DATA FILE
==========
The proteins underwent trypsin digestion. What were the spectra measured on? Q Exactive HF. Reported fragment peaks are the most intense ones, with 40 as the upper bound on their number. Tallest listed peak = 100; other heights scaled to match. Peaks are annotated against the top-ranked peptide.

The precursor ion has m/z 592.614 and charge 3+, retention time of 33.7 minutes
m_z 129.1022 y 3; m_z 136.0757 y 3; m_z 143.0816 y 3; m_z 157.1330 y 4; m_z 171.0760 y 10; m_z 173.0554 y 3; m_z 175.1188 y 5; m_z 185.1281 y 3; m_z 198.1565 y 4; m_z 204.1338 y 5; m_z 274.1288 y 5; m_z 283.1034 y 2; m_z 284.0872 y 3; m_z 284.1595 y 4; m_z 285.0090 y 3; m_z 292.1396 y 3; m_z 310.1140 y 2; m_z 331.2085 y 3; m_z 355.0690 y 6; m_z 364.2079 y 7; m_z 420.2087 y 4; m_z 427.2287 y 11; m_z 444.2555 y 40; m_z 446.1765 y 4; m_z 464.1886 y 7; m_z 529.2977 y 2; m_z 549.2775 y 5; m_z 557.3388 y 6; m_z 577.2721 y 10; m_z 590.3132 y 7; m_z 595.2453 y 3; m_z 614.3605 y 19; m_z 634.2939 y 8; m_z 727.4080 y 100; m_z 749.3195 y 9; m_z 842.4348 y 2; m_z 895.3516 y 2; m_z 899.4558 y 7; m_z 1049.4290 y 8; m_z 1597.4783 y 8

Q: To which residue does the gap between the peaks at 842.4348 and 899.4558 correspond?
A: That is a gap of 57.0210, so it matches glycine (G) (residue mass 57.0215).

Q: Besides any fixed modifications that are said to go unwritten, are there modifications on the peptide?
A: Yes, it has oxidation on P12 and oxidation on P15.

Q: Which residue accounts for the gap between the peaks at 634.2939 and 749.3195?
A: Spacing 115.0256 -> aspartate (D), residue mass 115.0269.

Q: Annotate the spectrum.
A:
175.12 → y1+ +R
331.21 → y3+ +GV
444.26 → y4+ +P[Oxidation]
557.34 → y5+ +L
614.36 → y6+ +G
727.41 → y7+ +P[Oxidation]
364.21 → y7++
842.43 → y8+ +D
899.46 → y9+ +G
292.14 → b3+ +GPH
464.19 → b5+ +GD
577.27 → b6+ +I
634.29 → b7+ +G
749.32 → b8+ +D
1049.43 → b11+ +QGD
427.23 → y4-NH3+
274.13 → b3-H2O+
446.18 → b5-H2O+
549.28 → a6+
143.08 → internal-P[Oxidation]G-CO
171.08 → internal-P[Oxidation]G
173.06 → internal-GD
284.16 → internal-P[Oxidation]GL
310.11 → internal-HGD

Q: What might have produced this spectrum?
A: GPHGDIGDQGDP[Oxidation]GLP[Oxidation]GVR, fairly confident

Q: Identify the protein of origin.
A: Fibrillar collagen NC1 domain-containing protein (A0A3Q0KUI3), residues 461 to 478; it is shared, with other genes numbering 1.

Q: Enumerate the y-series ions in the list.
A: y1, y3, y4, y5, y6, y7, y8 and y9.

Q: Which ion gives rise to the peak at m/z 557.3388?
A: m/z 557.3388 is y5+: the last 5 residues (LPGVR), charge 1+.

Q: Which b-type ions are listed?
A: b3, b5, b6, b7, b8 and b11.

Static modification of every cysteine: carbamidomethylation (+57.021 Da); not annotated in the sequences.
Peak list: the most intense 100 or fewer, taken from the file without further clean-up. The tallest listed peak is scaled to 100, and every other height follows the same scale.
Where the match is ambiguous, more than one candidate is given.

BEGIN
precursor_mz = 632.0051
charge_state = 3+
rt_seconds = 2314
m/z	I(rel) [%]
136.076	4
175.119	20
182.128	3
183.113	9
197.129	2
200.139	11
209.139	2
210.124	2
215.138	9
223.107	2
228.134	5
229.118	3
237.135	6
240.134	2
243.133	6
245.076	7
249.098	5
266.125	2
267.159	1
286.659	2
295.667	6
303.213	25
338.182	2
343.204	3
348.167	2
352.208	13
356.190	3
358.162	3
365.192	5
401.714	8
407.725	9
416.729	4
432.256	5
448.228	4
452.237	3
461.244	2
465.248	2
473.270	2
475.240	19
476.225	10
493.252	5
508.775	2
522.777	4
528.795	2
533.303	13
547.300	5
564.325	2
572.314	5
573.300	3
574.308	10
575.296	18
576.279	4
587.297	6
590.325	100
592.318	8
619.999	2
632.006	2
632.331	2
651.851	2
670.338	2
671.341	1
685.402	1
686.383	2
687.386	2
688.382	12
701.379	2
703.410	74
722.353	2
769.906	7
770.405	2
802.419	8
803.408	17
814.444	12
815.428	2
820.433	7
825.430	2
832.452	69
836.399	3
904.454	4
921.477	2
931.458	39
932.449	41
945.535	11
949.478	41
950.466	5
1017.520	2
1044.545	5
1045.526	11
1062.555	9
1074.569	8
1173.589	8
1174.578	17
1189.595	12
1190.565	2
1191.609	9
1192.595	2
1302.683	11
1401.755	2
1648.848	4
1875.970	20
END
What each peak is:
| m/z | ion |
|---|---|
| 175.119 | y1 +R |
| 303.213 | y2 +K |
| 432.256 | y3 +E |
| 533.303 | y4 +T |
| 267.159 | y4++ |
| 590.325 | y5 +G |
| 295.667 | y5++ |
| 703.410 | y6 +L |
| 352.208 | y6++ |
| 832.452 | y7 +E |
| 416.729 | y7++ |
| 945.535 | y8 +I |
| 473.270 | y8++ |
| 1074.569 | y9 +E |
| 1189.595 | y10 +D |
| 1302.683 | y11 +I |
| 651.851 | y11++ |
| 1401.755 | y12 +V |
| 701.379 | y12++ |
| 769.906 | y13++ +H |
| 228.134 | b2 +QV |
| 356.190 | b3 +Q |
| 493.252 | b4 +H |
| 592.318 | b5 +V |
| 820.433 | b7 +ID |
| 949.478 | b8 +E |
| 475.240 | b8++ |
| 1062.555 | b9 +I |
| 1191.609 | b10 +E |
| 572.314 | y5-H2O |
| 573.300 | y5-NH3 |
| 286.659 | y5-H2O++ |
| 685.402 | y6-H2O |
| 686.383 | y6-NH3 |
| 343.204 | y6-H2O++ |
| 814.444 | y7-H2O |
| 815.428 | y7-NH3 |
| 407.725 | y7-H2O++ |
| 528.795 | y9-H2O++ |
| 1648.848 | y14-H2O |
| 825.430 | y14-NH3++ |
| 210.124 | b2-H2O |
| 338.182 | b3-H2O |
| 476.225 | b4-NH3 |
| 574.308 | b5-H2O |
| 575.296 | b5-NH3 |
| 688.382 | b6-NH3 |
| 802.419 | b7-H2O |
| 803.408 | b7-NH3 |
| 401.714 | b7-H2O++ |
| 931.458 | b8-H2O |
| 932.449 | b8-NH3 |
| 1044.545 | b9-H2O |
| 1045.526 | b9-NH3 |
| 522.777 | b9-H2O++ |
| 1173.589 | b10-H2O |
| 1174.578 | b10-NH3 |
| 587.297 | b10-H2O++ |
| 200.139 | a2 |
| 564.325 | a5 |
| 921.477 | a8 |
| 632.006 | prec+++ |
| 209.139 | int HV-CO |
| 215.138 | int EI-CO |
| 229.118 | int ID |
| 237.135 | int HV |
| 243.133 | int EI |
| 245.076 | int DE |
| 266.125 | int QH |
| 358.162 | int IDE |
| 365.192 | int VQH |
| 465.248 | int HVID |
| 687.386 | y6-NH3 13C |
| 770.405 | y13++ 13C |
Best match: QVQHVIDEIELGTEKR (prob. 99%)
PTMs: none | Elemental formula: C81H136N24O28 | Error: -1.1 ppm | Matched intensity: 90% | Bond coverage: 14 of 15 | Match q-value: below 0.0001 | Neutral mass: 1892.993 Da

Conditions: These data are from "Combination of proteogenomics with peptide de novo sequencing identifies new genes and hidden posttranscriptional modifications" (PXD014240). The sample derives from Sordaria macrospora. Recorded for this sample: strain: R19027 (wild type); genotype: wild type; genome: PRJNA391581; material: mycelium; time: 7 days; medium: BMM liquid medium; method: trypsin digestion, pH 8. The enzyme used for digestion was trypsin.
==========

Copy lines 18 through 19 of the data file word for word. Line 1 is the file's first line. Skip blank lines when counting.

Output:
364.21 → y7++
842.43 → y8+ +D